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The team at Prison Professors has vast personal experience with the criminal justice system. The team works with people going through all phases of the criminal justice system on a daily basis.
Many of the people we help are serving time in prison, and many others are out of prison on probation and supervised release.
One of the most challenging things that could happen while a person is serving time in jail or prison, or while they are on home confinement, probation, or supervised release, is to face new criminal charges.
Click here for our recent series on PROBATION & SUPERVISED RELEASE
Out of Scranton, Pennsylvania, news recently came out that 3 men who are serving time at the Federal Correctional Institute – Schuylkill (FCI Schuylkill) are facing new criminal charges for unlawful possession of a prohibited object. The charges relate to cell phones, which people are not allowed to have while in a federal correctional facility.
Pro-Tip: Prison Professors, an Earning Freedom company, regularly works with clients dealing with incident reports and infractions while serving time in prison. If you or a family member needs assistance in this regard, please get in touch with our mitigation experts.
The United States Attorney’s Office for the Middle District of Pennsylvania filed charges against 3 men:
- a criminal information against Matthew Davis for possessing a Samsung cellphone on September 4, 2021;
- a criminal information against Keon White for possessing an LG cell phone on October 27, 2021; and
- criminal information against Antwain Hill for possessing a Samsung cellphone on November 4, 2021.
Pro-Tip: Criminal Information complaints are only allegations. We must emphasize that all persons charged with a crime are presumed to be innocent unless and until found guilty in court. The presumption of innocence does not change just because the people charged are serving time in prison.
Under federal law, it is illegal for inmates to possess cellphones, as their use in a federal correctional facility creates significant security-related issues for the institution and the community.
As with all serious disciplinary infractions, the Federal Bureau of Prisons (BOP) is investigating these cases. Davis, White, and Hill will likely suffer severe consequences imposed by the BOP, which are separate and apart from the consequences they may suffer due to the new federal criminal charges. Among the BOP consequences that Davis, White, and Hill can face are loss of good time credits, loss of phone and commissary privileges, time in segregated housing, and loss of other privileges.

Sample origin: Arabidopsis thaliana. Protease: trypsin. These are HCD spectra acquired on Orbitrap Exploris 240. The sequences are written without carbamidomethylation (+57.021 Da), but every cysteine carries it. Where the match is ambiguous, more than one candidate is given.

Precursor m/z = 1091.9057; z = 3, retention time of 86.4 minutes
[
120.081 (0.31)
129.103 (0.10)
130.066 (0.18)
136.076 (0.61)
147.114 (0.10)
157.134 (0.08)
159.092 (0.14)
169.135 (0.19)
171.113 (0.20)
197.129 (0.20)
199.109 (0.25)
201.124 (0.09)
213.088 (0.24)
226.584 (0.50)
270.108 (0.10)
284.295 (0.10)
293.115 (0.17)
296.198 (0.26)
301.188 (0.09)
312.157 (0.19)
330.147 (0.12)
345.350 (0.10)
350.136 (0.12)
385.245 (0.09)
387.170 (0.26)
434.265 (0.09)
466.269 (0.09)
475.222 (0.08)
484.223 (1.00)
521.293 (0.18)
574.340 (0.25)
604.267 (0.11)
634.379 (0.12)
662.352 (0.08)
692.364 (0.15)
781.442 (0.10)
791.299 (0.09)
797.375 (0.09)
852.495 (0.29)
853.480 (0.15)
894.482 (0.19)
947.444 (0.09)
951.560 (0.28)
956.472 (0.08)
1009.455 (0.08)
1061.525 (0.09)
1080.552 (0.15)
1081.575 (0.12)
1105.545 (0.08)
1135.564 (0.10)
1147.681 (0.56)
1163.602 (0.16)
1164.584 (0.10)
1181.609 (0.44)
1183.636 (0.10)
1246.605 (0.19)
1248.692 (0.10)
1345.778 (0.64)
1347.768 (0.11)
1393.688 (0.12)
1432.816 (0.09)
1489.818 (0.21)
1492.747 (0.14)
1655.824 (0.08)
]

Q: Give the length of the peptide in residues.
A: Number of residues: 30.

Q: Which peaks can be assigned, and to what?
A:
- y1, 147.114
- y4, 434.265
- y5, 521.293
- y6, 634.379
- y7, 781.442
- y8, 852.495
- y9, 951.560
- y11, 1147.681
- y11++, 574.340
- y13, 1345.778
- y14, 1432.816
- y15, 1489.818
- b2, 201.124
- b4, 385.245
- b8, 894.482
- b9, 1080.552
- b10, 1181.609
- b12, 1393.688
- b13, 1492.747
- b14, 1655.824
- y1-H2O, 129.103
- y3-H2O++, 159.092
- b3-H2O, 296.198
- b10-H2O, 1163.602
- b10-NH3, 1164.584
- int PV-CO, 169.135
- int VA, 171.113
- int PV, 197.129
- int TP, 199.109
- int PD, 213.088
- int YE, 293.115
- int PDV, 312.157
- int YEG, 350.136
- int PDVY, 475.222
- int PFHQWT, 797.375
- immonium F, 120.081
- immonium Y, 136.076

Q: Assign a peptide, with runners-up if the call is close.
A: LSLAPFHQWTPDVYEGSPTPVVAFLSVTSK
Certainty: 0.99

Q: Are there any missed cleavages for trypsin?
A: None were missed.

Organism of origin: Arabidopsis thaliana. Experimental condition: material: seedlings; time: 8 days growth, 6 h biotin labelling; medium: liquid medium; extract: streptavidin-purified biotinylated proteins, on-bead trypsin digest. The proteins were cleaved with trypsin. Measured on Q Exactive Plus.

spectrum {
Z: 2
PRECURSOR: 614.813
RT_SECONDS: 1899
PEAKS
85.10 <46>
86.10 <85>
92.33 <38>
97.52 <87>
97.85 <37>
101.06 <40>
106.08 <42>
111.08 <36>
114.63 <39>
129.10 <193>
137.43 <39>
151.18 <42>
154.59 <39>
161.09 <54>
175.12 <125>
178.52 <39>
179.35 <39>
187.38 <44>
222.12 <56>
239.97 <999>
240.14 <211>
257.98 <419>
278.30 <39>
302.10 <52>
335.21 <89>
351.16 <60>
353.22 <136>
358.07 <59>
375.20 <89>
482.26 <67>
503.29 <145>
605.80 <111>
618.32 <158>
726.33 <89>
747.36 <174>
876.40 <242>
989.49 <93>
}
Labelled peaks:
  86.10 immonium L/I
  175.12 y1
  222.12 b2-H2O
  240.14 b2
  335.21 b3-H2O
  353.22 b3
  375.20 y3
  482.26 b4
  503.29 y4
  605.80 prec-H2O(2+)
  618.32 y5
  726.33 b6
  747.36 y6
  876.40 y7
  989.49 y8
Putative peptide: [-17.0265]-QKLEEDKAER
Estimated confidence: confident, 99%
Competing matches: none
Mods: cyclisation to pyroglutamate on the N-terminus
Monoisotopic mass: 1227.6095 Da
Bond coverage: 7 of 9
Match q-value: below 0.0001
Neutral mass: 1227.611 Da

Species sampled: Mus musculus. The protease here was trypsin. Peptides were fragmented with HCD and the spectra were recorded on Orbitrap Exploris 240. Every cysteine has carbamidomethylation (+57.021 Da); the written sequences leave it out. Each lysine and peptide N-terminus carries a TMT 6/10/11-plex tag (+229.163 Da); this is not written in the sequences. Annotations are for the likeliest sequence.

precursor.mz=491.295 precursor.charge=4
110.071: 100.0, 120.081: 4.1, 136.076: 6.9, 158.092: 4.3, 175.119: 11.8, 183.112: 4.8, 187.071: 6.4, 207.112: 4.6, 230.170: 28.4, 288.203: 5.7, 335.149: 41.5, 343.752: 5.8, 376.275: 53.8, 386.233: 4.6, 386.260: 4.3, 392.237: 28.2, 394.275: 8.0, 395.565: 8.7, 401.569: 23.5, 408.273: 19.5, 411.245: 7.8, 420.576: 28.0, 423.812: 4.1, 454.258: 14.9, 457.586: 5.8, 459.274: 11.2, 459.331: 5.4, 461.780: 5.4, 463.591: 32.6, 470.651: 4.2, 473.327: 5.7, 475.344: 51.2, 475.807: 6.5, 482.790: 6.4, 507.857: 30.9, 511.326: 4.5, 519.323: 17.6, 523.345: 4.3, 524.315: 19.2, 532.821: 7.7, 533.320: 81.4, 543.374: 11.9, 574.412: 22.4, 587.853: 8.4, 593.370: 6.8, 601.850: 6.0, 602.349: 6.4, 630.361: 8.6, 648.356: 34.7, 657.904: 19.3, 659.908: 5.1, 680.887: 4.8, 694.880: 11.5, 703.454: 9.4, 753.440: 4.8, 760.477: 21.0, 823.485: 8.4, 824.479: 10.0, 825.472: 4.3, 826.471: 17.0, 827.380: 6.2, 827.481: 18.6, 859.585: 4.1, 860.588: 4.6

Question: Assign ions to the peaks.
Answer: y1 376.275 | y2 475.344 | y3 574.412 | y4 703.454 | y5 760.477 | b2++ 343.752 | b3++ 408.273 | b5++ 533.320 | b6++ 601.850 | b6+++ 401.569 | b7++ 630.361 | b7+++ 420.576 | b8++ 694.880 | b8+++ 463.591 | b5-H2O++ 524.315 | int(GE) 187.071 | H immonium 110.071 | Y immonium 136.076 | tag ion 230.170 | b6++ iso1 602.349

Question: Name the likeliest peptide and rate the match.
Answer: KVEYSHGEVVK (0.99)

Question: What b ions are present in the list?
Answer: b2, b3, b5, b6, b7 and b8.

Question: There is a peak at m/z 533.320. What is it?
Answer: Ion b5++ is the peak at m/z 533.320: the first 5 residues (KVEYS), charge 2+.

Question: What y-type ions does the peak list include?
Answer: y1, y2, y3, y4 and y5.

It is both newsworthy and instructive to learn about these new criminal charges because, in many cases of prohibited cellphone possession in a prison facility, the US Attorney’s Office does not file new charges. Instead, prosecutors often rely on the BOP’s own process for dealing with disciplinary infractions.
The BOP Disciplinary Process
To manage federal prison facilities and the people in its custody, the federal BOP has an extensive “inmate discipline program.” The BOP’s inmate discipline program is authorized by 18 U.S.Code Section 4042(a)(3).
The BOP states that its program “helps ensure the safety, security, and orderly operation of correctional facilities, and the protection of the public, by allowing Bureau staff to impose sanctions on inmates who commit prohibited acts.”
The inmate discipline program is an administrative process, not a court process. Therefore, the rights of a person subject to this disciplinary process are very, very limited.
Still, the BOP promises not to impose sanctions on people in a capricious or retaliatory manner.
The inmate discipline program applies to sentenced and pre-sentenced individuals in BOP custody. It also applies to sentenced and pre-sentenced individuals designated to any prison, institution, or facility that has an agreement with the BOP.
Click here to learn more about the federal BOP Inmate Discipline Program:
Charges Under 18 US CODE Section 1791-PROVIDING OR POSSESSING CONTRABAND IN PRISON
Section 1791, 18 US Code provides:
(1)in violation of a statute or a rule or order issued under a statute, provides to an inmate of a prison a prohibited object, or attempts to do so; or
(2)being an inmate of a prison, makes, possesses, or obtains, or attempts to make or obtain, a prohibited object;
Shall be punished as provided in subsection (b) of this section.
Additional Time In Prison?
The maximum sentence a person may face for a violation of Section 1791 depends on the type of prohibited object involved in the case.
The maximum prison sentences under this statute range from up to 6 months in prison to up to 20 years in prison.
Specifically, the statute reads as follows:
(b)Punishment.—The punishment for an offense under this section is a fine under this title or
(1)imprisonment for not more than 20 years, or both, if the object is specified in subsection (d)(1)(C) of this section;